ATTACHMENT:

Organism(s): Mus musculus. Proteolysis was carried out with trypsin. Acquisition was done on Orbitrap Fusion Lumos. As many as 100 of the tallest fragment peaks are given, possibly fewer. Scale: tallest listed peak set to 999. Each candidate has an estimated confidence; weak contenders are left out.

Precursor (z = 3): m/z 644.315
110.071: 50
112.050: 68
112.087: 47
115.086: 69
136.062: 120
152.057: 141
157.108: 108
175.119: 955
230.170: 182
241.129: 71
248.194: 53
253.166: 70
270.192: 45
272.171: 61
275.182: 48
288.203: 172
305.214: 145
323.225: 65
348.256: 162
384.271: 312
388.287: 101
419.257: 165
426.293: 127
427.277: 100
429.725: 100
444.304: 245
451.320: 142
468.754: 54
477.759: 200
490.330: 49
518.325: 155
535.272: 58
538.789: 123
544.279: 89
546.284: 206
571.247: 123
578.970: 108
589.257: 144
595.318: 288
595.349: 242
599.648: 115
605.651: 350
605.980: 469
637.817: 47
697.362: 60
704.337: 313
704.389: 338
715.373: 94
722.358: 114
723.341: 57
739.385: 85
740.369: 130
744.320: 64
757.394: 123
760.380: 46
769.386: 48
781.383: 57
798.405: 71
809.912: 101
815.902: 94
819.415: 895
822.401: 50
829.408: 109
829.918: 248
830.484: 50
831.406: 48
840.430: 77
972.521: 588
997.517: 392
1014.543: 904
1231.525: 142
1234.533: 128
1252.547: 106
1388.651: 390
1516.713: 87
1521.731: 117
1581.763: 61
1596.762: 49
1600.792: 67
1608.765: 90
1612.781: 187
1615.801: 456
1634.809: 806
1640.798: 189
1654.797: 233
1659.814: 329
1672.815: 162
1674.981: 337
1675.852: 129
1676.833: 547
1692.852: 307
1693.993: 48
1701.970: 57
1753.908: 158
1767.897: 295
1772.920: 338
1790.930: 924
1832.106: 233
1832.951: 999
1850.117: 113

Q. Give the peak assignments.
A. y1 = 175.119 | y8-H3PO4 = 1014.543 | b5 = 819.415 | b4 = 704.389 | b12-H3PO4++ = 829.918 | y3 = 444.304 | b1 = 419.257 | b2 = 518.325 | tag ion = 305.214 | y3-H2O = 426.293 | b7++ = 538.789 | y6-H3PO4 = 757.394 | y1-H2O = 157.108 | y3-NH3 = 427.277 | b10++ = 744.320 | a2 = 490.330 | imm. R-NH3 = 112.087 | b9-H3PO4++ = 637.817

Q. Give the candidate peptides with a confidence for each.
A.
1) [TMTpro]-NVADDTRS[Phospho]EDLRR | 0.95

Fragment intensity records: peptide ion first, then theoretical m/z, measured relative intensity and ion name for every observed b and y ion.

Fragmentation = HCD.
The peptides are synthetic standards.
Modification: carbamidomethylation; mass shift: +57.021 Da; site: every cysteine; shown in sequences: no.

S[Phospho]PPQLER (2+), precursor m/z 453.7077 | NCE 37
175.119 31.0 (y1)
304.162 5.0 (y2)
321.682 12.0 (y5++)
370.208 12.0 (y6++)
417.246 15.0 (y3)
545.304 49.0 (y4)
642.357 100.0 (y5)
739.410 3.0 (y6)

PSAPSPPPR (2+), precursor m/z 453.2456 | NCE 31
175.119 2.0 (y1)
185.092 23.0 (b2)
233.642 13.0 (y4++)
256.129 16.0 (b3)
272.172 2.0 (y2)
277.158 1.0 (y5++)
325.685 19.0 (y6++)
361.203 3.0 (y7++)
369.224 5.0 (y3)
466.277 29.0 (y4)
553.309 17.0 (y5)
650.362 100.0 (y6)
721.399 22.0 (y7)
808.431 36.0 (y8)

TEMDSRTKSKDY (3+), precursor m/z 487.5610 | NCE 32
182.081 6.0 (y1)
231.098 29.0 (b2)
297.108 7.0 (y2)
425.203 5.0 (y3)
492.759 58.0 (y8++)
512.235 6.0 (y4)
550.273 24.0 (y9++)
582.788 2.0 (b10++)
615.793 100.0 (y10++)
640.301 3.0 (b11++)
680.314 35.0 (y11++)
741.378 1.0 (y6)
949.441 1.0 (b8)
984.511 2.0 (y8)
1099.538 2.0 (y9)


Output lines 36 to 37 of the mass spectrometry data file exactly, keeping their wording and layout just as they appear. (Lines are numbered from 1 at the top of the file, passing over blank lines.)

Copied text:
544.279: 89
546.284: 206